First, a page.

The answer is: quite probably
Influential chefs have always had a massive impact on flavour combinations and trends. There was a time when Delia Smith could single-handedly be attributed to a mass shelf clearance of cranberries or any other ingredients, she demonstrated on a tv show. The rise of The Great Bake Off has seen mass consumption of all things cake. However, processes within the food industry itself are now beginning to change. We don’t have to wait for product developers or tv chefs to show us the way. Artificial Intelligence is now crunching the numbers and offering us more of what we like with a significant twist.
Snail ice cream is so last century
We don’t have to wait forever or succumb to a Heston Blumenthal special. AI collects data sets at mind boggling speed and then mimics how we act and what we buy to tempt us mercilessly. How do you think we see these extraordinary flavour combos appearing on supermarket shelves in such rapid succession?
Firmenich Flavours President, Emmanuel Butstraen said,
“The Covid-19 crisis showed us that we must speed our understanding and response to consumers’ rapidly-evolving needs even more quickly – from providing tastes which bring moments of comfort & delight to enhancing wellbeing through plant-based proteins, like beef and other flavours. This development will increase our speed to market and help us to serve Customers and Consumers with more agility.”
This is definitely the future for food manufacturing.
AI is transformative and will help set trends for years to come.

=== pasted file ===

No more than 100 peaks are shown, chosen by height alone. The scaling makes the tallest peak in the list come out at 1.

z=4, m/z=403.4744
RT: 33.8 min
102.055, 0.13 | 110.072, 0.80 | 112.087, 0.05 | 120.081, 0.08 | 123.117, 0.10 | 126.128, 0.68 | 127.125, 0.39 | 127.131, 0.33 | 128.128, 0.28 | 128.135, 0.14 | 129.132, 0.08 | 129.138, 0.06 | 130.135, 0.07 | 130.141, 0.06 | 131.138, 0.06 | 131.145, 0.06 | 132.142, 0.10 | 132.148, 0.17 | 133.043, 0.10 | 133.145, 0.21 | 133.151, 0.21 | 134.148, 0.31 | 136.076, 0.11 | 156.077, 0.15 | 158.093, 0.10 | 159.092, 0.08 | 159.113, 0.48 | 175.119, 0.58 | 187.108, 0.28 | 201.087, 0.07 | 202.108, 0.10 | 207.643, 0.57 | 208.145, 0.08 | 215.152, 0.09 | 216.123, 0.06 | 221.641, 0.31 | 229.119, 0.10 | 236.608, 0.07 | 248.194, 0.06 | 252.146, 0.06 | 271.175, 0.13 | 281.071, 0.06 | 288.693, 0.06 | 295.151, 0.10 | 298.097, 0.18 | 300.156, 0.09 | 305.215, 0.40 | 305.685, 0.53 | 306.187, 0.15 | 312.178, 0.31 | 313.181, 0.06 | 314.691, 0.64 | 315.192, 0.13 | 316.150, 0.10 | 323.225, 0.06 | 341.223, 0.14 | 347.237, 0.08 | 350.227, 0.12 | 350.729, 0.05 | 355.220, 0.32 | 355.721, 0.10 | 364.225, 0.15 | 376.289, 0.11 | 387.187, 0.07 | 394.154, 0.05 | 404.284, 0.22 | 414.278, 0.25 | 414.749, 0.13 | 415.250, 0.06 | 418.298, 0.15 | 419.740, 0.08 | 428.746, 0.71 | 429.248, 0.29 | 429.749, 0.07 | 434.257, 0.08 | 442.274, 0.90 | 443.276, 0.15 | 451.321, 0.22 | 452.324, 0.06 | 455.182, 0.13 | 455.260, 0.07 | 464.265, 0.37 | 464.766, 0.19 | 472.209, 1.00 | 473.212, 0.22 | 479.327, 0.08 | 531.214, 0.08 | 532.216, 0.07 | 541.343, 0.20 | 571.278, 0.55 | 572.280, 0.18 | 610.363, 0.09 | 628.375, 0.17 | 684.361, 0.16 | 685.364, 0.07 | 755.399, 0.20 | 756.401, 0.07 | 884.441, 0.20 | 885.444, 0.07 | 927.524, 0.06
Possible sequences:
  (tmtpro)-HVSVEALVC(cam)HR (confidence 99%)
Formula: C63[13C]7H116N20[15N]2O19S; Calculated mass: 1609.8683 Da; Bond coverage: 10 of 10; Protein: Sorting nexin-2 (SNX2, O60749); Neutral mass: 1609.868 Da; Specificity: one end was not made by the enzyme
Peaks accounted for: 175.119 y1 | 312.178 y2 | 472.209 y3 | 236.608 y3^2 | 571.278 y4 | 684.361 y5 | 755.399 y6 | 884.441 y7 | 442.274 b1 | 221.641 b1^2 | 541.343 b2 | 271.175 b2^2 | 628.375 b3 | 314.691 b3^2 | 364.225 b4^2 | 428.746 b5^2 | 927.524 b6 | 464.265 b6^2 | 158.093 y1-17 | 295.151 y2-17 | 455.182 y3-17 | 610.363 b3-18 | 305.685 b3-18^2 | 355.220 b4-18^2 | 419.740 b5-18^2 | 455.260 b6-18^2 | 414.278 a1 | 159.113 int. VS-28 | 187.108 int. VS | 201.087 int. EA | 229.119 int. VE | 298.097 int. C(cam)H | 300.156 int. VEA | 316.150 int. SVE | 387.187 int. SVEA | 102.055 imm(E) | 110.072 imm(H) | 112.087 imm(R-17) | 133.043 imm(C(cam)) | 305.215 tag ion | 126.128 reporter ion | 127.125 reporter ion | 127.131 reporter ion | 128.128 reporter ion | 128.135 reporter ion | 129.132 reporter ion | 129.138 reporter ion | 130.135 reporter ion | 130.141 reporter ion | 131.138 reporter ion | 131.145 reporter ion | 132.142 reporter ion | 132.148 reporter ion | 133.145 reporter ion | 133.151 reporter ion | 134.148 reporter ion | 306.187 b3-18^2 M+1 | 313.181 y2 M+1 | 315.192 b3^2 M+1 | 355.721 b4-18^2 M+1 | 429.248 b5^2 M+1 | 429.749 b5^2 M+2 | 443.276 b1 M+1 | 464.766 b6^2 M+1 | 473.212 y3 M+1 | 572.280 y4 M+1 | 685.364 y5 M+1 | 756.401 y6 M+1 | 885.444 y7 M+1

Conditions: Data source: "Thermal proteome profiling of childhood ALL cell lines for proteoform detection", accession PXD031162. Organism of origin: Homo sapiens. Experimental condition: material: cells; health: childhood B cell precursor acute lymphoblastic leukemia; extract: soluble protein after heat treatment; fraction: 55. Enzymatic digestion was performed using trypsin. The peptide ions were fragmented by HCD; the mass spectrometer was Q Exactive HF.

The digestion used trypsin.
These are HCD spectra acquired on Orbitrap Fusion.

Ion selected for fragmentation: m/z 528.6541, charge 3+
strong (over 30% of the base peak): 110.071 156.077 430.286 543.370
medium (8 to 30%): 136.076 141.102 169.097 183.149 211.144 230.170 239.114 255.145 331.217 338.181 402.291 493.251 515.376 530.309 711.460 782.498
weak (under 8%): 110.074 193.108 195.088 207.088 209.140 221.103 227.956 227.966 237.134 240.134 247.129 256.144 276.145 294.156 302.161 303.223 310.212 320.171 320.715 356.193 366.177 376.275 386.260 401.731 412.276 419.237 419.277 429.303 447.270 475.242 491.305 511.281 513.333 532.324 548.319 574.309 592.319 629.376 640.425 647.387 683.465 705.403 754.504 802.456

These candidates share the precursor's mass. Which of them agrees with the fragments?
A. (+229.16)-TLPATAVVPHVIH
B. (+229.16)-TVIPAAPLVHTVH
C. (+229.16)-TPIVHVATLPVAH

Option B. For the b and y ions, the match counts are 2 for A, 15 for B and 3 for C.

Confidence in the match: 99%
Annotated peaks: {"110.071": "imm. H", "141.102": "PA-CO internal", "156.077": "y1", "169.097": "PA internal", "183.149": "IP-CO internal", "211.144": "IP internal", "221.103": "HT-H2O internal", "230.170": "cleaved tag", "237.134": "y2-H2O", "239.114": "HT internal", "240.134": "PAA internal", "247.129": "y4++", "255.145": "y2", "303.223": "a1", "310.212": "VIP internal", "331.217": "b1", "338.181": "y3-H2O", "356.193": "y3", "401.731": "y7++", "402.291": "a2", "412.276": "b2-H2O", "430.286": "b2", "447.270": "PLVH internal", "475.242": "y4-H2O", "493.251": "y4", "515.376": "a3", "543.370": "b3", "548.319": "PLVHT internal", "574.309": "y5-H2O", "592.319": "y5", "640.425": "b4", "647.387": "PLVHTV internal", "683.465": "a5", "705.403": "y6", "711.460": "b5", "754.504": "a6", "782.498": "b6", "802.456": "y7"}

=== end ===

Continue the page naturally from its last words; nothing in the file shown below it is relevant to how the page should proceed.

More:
With the specific challenges of an economy under some duress rich insights will make a profound impact in what companies do to encourage us to risk something new. Bearing in mind how much cooking has been done at home during lockdowns, across Europe and the UK to recreate a culinary journey, when there is no chance of taking a real one, is a definite money spinner.
Photo: Lynda Hinton
We are being given a chef’s expertise and experience through data collection.
Take humble spices, that have been gracing tables and cooking pots for centuries. A pinch of pepper or cinnamon is no longer enough and McCormick, the well-known spice giant, has decided our taste buds definitely need tickling by presenting us with brand new blends. This isn’t as a consequence of long-term in-house product development. McCormick’s new ‘Flavour Forecast’ offers consumers combinations that A.I has suggested and that might well be out of our comfort zone. We are being given a chef’s expertise and experience through the power of data collection. Photo: Laura Cortesi
Apparently, we are constantly searching for the next taste sensation
Many fans flock to McCormick’s Instagram page to see just what is on offer. This means there is an adjustment to new ways of flavouring our food. We no longer need a sauce, a paste of a condiment; we just need Mc Cormick’s XO sauce that combines all three into one product. Very quickly the food ingredients in your cupboards will date your culinary heritage unless constant innovation is your thing.